Organizations already struggled to keep pace with large-scale shifts in workplace automation, machine learning, and advanced analytics before the pandemic (hence the steady increase in coding bootcamps and other IT training program solutions between 2018 and today). As the COVID-19 dust settles on corporate America, recent research by McKinsey & Company found that the gap in economic profit between the top corporate performers and everyone else “has widened dramatically”.
The pandemic amplified the urgency for digital transformation. Those already ahead of the technology curve were propelled forward. Those behind floundered (and continue to tread water) in the wake of disruption. Technology is the single most significant factor widening the competitive gap. Which means the pressure is on for corporate leaders to develop and enhance their IT training program. However, increasing the learning and development budget for IT skills will not guarantee that your investment pays dividends in acquired skills or accelerated digital transformation efforts.
4 Trends Impacting Investments In Corporate IT Training
1. The Scarcity of In-Demand IT Skills
In-demand IT skills are impossible to acquire at scale in the open labor market. The shortage is due, in part, to the speed of change in technology. Traditional education models can’t keep up, and, as a result, skills have fallen behind. Like dropping a breadcrumb into a piranha-filled pool, competing for talent with in-demand IT skills has quickly become a feeding frenzy that favors the largest companies with the most to offer. Consequently, organizations have little choice but to invest considerably more in learning and development for IT skills to cultivate talent from within.
2. Greater Emphasis on Mentor & Peer Collaboration
One of the biggest challenges with modern technical tools and techniques is that there is no one right answer. An online guide or video might showcase one or two ways to approach a problem, but placing solutions within the context of the problem, recognizing and evaluating various approaches, and taking a reasoned, data-driven approach is not something that any piece of static content can provide. To address this issue, organizations are rethinking how programs incorporate regular feedback, structured discussions, and information-sharing to enhance curricula, accelerate learning, and improve outcomes.
Thanks to the pandemic, companies are becoming more comfortable working virtually. The most forward-thinking organizations will parlay this growing level of comfort into new learning opportunities that allow individuals from across the globe to participate in knowledge sharing and expand the program feedback-refinement continuum. Knowledge sharing gains tremendous reach when aligned with existing collaboration platforms such as Zoom, Slack, and Microsoft Teams. However, keep in mind that success will hinge on your organization’s ability to structure and moderate these touchpoints effectively.
3. Greater Program Design Flexibility
Most IT training program solutions struggle to align content and learning opportunities with the specific platforms, processes, and tools within an organization. To be fair, the vast selection of solutions available in the marketplace means that very few infrastructures are exactly alike—for example, many organizations implement analytical dashboards, which require the baseline skills of data analysis and SQL, while others use Microsoft Power BI, Tableau, Qlik, and other platforms to expand analytical capabilities.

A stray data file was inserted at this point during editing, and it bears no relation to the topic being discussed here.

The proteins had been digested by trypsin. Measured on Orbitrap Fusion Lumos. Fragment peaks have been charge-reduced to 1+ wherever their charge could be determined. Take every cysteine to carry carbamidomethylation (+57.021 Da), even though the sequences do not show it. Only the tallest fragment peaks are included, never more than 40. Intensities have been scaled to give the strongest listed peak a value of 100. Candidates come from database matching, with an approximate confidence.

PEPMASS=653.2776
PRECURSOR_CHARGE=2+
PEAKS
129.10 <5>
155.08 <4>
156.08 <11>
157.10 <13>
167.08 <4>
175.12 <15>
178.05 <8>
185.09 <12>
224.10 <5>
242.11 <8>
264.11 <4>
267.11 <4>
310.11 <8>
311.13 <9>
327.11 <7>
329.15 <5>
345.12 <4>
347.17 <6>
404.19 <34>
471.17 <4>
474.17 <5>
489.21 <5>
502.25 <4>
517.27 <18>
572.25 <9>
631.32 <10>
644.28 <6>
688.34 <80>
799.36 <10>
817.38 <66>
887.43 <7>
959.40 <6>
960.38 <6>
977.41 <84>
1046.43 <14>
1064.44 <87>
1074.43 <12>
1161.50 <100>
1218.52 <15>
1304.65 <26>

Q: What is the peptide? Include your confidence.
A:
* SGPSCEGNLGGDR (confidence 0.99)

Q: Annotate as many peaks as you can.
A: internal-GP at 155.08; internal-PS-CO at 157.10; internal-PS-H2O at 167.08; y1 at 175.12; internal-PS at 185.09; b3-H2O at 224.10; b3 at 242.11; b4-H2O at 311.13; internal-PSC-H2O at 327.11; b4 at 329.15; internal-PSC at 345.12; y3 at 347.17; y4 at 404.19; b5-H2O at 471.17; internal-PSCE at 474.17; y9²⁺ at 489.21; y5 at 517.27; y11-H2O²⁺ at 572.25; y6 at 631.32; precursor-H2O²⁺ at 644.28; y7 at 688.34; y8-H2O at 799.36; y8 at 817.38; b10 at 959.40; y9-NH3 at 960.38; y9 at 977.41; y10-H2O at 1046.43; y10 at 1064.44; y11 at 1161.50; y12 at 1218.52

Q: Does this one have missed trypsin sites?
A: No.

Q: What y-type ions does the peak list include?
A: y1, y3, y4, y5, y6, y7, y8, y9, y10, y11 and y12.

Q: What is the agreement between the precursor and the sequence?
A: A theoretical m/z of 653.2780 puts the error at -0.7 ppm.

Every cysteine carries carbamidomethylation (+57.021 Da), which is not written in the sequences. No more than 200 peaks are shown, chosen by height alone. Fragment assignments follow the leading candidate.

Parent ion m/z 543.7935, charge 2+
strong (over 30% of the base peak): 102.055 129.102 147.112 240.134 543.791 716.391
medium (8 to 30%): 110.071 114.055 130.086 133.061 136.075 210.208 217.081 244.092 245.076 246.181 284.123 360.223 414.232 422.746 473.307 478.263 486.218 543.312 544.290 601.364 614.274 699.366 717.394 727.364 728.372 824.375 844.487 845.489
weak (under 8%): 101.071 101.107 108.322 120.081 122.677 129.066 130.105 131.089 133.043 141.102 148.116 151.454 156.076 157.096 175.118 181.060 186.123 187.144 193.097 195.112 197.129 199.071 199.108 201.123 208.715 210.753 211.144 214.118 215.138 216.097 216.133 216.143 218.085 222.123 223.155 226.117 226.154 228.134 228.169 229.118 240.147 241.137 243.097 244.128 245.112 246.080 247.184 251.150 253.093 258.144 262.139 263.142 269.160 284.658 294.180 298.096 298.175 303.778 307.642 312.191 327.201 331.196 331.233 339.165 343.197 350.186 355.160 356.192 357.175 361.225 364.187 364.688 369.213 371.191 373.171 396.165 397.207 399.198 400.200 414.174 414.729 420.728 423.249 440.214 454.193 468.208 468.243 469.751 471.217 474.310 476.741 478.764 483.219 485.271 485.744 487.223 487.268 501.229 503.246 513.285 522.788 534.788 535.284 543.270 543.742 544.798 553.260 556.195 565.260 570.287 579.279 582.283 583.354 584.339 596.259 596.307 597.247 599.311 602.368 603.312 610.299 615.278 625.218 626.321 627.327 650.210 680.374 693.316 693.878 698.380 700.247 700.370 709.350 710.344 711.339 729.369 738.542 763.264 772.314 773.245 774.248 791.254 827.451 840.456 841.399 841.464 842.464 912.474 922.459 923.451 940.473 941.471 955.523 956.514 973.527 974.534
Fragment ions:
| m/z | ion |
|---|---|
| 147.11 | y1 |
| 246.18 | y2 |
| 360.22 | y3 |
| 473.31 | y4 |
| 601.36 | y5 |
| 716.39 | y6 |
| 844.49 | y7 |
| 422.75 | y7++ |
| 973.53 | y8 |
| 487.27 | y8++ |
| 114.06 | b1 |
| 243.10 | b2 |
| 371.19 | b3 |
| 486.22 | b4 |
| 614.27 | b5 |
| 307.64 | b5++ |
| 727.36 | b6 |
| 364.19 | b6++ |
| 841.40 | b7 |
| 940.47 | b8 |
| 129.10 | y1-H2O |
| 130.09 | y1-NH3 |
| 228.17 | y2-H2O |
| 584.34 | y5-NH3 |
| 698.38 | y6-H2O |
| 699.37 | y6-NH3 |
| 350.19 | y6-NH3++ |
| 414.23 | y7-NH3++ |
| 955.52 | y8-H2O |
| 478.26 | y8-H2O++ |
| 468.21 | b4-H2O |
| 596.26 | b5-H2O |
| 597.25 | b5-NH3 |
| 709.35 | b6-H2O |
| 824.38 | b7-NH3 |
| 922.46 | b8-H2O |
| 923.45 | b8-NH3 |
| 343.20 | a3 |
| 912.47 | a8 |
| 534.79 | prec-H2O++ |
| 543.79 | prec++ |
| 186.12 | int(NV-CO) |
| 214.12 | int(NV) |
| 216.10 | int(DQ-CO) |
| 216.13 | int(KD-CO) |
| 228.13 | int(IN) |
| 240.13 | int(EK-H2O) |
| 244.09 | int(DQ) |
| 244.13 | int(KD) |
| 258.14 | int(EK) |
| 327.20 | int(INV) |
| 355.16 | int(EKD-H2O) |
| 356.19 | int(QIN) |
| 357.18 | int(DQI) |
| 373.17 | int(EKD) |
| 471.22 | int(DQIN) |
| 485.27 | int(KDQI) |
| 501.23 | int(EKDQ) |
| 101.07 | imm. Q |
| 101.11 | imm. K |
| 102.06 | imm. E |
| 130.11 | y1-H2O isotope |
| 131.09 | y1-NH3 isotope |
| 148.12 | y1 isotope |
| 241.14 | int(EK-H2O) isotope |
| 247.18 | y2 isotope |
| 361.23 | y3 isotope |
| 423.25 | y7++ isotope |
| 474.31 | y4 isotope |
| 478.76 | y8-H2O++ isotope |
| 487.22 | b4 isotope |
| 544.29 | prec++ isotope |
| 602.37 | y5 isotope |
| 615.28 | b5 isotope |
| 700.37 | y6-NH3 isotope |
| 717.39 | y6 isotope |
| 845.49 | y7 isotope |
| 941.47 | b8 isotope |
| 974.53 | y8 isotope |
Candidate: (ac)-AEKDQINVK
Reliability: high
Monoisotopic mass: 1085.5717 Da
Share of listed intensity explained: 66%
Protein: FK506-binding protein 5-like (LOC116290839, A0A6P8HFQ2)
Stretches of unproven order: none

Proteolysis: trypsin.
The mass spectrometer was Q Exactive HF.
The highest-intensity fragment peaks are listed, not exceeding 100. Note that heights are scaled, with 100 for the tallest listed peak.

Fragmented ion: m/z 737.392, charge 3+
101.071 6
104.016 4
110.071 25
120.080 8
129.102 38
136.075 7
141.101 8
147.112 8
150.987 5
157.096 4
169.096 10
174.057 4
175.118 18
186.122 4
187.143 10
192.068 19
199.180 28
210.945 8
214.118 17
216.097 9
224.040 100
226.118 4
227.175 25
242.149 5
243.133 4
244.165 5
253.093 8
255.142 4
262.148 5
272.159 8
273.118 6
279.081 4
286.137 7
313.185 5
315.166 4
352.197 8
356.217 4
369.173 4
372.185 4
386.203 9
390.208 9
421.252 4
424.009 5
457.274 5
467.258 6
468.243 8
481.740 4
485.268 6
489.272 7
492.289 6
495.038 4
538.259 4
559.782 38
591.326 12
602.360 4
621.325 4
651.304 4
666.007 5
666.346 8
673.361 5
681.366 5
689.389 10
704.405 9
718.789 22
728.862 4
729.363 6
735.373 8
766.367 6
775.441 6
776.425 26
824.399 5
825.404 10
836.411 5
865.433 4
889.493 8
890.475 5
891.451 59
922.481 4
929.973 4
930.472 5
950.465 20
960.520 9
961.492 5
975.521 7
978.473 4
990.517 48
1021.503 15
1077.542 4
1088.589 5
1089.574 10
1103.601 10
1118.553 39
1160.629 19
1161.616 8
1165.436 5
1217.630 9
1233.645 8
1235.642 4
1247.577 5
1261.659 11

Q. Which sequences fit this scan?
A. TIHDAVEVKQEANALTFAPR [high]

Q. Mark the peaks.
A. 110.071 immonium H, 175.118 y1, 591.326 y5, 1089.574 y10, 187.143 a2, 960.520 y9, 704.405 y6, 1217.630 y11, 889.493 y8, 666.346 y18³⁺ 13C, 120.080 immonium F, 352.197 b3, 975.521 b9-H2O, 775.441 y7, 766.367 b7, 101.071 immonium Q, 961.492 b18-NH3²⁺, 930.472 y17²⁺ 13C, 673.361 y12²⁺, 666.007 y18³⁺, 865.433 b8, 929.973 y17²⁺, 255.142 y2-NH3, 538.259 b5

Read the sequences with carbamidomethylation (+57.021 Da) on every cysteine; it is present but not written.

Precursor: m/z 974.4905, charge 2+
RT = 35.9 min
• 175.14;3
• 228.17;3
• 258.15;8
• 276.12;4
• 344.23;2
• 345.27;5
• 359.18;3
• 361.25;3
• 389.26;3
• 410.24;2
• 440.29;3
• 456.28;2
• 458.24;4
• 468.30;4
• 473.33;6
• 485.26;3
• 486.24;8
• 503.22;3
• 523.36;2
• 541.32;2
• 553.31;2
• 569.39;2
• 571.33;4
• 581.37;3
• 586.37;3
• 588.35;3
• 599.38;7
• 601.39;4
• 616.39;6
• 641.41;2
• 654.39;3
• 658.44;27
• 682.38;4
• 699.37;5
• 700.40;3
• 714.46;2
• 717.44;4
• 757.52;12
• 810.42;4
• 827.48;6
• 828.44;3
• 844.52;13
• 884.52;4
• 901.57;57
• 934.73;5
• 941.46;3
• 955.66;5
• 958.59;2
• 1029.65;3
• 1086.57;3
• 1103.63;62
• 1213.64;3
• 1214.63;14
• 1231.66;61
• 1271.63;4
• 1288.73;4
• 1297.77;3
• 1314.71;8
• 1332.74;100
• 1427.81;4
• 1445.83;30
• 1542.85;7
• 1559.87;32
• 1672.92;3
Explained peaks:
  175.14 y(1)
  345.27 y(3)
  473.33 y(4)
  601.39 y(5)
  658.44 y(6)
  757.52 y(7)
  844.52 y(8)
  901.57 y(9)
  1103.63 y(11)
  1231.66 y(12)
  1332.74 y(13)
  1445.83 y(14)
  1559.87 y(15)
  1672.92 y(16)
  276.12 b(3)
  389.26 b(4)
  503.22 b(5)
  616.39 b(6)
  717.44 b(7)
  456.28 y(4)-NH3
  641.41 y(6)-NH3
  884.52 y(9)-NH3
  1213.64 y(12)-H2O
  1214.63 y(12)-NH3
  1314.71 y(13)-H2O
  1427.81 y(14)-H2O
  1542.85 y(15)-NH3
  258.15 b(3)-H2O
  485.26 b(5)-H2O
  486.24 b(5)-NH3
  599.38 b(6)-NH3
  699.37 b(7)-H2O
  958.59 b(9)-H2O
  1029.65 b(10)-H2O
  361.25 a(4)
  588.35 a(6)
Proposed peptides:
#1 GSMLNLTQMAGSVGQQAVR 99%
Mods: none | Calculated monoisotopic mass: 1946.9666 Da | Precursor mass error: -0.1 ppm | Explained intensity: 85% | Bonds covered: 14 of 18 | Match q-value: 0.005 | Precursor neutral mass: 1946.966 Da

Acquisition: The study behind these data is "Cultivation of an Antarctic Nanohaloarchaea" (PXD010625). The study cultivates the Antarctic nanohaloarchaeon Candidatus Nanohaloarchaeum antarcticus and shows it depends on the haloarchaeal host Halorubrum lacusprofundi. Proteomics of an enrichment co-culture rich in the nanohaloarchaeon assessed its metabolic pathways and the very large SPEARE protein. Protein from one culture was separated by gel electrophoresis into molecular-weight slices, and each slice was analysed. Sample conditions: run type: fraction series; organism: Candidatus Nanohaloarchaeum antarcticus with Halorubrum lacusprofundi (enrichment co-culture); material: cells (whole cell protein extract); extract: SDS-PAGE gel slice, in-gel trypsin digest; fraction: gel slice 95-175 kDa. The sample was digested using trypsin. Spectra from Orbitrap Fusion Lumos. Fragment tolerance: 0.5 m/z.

To address variability between organizations, the most progressive IT training program providers are taking a modular approach to content that enables program designers to quickly swap out specific content, tools, and techniques to match the client environment as it changes over time.
4. Connected Pathways For Curriculum Versatility
As competition globalizes and intensifies, the demand for versatile solutions that can be tailored to address multiple challenges will continue to increase. Organizing content into connected pathways is the key to making it more utilitarian (i.e., providing both reskill and upskill opportunities to incumbent workers). For example, a pathway that begins with data literacy (a broad offering that makes sense for most professionals in an organization) followed by progressively more technical capabilities in reporting, analytics, data cleansing/ETL, and machine learning.
Design For What Is and What Has Yet to Be.
When it comes to technology and digital transformation, we can say one thing with absolute certainty. Change is inevitable. If your organization wishes to convert the resulting disruption into opportunities that propel the business forward, operations must shift from a reactive state to one that’s more proactive. Our advice?
- Start by aligning IT skills with strategic business priorities.
- Map data skills to current and future roles within the company.
- Enhance career advancement opportunities to close your own IT skills gap by helping employees grow into new and existing IT roles within the company.
Offering a dynamic and versatile IT training program with the flexibility to grow and scale alongside the business will deliver on all of the above. But beware, not all program solutions are created equal. Most providers tout that their solution delivers results. Rather than take them at their word, always ask for proof.